Spain: Abortions in Church-Associated Hospitals Cause "Concern"
Vatican Says Catholic Institutions Are Called to Protect Life
| 3595 hits
BARCELONA, Spain, JUNE 23, 2011 (Zenit.org).- The Vatican is expressing its concern over the relationship between the Archdiocese of Barcelona and several hospitals in the area that continue to carry out abortions.
The Pontifical Council for Health Care Ministry stated this in a letter sent June 6 to Father Custodio Ballesteros, a priest of the archdiocese, who had sent a report last month detailing the number of abortions that are being performed in hospitals that are associated to the Church, and the lack of response by the Archdiocese of Barcelona.
"The Pontifical Council for Health Care Ministry is conscious of the challenge faced especially by Catholic hospitals, as they are called to protect and defend human life in the midst of a culture of death," the letter states, which was signed by the council's undersecretary, Msgr. Jean-Marie Mupendawatu.
"The situation of some hospitals of Catalonia in relation to abortion," illustrated by Father Ballesteros in an ample dossier given to the dicastery, arouses the concern of "the universal Church," the note added, which was sent on behalf of the dicastery's president, Archbishop Zygmunt Zimowski.
The letter revealed that the health care council had already received information on this situation in Barcelona on other occasions, "and we have had the opportunity to speak with those responsible," it said.
The pontifical council urged the archdiocese "to find out in detail what is happening so that concrete solutions can be found, as soon as possible, to eventual individualized problems."
Saint Paul's Hospital of Barcelona and the General Hospital of Granollers appear in the official register of the Health Ministry as health centers that carried out legal abortions in 2009.
A spokesman of the Archdiocese of Barcelona told ZENIT today that "the hospital's administration has given orders to ... not practice abortions."
Last August, representatives of the Chapter of the Cathedral of Barcelona, a body of clerics formed to advise the archbishop, released a statement saying that the administration has "always manifested themselves in favor of human life from the very moment of conception, and work so that this principle will govern the hospital's conduct."
The communiqué explained that in that hospital of Barcelona, "in keeping with the ethical principles by which it has been inspired since its foundation, voluntary interruptions of pregnancy are not practiced, although, exceptionally, medical circumstances can occur that lead to action that can have as a consequence the loss of the fetus."
And they affirmed that if any of the ethical and moral principles of the Catholic Church -- which in the functioning of that hospital must be respected by agreement -- has been infringed, "appropriate measures will be taken for their compliance."
Represented in equal parts in the administration of St. Paul's Hospital are the archdiocese, the municipality of Barcelona and the Generalitat of Catalonia.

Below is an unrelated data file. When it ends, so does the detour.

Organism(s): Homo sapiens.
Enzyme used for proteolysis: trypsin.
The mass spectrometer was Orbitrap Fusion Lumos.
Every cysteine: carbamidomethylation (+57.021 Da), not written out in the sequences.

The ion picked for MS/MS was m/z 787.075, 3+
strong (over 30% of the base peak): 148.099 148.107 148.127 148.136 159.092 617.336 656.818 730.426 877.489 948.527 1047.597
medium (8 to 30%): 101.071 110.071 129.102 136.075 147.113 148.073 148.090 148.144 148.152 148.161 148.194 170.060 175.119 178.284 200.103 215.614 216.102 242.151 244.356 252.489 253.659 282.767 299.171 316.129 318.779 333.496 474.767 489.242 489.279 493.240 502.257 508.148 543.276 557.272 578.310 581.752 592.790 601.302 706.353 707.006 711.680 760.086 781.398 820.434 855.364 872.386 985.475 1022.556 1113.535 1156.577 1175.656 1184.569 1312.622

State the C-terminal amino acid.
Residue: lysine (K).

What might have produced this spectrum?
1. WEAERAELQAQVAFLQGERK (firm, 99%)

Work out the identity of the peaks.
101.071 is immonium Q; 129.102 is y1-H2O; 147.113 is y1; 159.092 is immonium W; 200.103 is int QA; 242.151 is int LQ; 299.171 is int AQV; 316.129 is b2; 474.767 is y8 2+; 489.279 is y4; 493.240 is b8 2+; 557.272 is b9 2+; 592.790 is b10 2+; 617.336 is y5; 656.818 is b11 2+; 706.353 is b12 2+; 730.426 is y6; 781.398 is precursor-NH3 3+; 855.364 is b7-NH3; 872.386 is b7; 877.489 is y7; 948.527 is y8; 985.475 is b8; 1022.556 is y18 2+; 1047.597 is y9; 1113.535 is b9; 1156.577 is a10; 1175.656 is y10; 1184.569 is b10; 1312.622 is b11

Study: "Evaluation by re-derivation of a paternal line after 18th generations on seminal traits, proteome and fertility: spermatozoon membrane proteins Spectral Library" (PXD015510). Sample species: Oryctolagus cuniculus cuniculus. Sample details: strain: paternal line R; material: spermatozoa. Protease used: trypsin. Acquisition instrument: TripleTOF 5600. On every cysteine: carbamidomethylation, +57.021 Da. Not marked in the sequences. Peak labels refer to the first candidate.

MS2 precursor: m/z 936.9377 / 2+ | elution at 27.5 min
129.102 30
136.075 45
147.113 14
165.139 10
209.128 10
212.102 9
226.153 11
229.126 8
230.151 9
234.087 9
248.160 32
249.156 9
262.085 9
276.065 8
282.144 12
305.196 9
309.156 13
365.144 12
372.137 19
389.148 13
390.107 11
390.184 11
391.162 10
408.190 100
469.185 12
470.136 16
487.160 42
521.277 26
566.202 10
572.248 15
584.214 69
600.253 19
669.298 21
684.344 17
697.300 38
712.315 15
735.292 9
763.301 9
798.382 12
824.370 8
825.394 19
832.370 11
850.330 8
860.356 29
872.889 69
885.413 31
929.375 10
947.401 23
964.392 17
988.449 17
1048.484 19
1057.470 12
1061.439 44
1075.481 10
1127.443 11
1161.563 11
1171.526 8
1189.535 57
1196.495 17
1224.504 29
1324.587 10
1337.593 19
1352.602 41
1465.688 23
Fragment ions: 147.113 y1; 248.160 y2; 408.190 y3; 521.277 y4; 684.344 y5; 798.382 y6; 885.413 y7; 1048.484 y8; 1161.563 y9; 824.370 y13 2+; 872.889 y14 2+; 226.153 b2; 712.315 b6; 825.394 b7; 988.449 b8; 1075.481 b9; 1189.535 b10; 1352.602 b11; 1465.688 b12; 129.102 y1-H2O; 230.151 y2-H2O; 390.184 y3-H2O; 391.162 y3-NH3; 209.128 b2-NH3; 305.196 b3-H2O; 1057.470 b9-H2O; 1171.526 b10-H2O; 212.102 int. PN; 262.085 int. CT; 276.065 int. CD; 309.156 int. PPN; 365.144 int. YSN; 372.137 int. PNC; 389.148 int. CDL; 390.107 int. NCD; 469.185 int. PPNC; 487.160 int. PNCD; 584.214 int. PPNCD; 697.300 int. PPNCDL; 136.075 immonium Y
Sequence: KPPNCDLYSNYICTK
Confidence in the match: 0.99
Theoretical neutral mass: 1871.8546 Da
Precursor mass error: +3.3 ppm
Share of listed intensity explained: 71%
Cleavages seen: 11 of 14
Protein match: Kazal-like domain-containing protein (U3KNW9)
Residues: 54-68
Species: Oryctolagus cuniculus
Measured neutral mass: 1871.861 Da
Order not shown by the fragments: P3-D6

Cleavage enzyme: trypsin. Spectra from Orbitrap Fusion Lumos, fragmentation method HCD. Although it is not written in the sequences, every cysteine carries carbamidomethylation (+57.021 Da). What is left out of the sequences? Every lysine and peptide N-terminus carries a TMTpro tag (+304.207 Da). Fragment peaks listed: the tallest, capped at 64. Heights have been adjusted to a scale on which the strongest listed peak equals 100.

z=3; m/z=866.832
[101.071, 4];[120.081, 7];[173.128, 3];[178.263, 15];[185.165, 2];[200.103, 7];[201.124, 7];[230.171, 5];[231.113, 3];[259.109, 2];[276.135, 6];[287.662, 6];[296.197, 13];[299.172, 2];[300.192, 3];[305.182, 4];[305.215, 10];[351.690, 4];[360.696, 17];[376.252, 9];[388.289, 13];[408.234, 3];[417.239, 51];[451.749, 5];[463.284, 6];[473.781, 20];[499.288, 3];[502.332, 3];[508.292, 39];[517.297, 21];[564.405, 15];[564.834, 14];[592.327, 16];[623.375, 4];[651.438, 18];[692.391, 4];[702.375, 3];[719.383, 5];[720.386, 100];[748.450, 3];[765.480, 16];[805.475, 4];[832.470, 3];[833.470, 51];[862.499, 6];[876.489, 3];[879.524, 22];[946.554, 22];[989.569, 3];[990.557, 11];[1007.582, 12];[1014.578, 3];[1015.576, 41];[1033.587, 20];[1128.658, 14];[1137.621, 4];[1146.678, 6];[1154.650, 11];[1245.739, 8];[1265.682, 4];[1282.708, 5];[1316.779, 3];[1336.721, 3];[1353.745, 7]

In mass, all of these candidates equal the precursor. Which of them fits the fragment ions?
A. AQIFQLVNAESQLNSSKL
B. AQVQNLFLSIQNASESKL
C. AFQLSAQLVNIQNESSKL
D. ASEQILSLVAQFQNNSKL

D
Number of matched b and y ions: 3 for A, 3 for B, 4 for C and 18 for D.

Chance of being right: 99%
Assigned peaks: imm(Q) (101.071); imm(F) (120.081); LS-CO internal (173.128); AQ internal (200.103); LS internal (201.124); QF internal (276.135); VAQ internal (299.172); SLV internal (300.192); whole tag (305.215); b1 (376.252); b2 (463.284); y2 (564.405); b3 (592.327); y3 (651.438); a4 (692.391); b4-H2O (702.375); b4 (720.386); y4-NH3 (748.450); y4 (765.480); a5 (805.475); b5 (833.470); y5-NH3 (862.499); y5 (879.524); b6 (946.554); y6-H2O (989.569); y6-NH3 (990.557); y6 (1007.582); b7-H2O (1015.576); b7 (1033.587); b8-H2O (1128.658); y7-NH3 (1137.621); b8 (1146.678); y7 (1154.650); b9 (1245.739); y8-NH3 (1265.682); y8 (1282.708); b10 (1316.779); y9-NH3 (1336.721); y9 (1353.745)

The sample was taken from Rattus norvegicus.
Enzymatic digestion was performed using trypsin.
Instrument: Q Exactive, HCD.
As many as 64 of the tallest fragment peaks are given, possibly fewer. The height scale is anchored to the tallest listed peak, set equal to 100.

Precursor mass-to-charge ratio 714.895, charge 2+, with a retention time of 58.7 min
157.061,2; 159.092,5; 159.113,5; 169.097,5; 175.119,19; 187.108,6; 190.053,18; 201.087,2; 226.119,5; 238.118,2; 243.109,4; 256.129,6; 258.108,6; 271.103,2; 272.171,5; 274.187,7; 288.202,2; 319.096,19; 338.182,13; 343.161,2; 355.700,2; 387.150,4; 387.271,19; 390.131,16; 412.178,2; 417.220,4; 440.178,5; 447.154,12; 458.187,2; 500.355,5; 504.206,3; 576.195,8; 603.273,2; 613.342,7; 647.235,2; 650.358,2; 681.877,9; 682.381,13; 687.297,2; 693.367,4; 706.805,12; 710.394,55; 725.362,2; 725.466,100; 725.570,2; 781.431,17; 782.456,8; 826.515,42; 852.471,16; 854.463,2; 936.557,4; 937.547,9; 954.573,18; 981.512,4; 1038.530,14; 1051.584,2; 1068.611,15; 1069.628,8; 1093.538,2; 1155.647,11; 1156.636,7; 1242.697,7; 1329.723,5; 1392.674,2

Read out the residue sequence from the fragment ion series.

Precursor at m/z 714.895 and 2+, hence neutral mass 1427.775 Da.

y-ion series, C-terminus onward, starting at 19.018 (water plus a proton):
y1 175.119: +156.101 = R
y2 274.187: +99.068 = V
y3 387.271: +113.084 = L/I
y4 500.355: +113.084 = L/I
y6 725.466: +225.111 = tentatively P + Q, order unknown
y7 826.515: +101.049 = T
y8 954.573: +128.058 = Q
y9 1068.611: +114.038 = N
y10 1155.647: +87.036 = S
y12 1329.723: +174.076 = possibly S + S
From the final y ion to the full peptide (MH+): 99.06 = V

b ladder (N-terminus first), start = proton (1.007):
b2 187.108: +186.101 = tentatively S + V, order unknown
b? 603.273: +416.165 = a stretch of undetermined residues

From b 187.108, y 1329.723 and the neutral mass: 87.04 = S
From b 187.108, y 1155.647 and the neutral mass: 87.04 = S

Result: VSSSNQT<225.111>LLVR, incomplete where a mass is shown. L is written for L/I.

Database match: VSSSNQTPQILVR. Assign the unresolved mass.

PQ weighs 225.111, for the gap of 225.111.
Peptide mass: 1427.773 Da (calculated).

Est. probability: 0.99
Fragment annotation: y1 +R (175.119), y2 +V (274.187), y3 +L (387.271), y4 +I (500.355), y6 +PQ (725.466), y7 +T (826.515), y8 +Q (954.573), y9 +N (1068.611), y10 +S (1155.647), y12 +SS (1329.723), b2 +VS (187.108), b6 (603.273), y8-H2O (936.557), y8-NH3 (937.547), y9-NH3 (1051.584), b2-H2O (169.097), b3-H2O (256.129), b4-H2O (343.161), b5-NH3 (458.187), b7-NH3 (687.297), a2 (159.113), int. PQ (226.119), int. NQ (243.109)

For its part, the Diocese of Terrassa publicly condemned the carrying out of abortions in the Hospital of Granollers and requested that it be a center exempt of these practices.
Msgr. Fidel Catalan, the secretary-general and chancellor of the diocese, told ZENIT that he has "raised a consultation to his superiors," but that he has not received an official answer, nor has he seen a change in behavior.
The vice-president of the six-member Board of the Hospital of Granollers is designated by the St. Esteve Parish of Granollers, which belongs to the Diocese of Terrassa, and the parish's rector also serves on the board.
According to the Spain's "Organic Law of Sexual and Reproductive Health and Voluntary Interruption of Pregnancy," which came into force last July, "the voluntary interruption of pregnancy will be carried out in centers of the public health network or linked to it."
The norm guarantees "all women equal access to the procedure," without restriction up to 14 weeks, and with medical approval up to 22 weeks.
Moreover, the law only provides conscientious objection for individual persons and not for clinics or hospitals.
Father Xavier Pares, the vice-president of the board of the Sant Hospital de La Seu d'Urgell and parish priest, told ZENIT that after the passage of the organic law, some hospitals are receiving more pressure to carry out abortions.
"In a meeting of the board half a year ago, a doctor said that in this hospital abortions were still not carried out, but that in the long-term they will have to be practiced," explained the priest. "I said that we cannot permit this practice in a hospital that is managed by the Church, and all fell silent."
In the management of this regional hospital, the vice-president, the secretary and two members belong to the Church. "We will fight for life to be respected and for abortions not to be carried out," added Father Pares.
Father Ballesteros told ZENIT that he has held conversations in Rome with top Vatican representatives who indicated that if the Church is associated with the management of a hospital, then abortions cannot be carried out there. If abortions are carried out, he added, the Church must withdraw.
The priest said that the Church-associated hospitals could give up public funding to avoid not having to carry out abortions, but that would entail reducing the reach of its hospitals.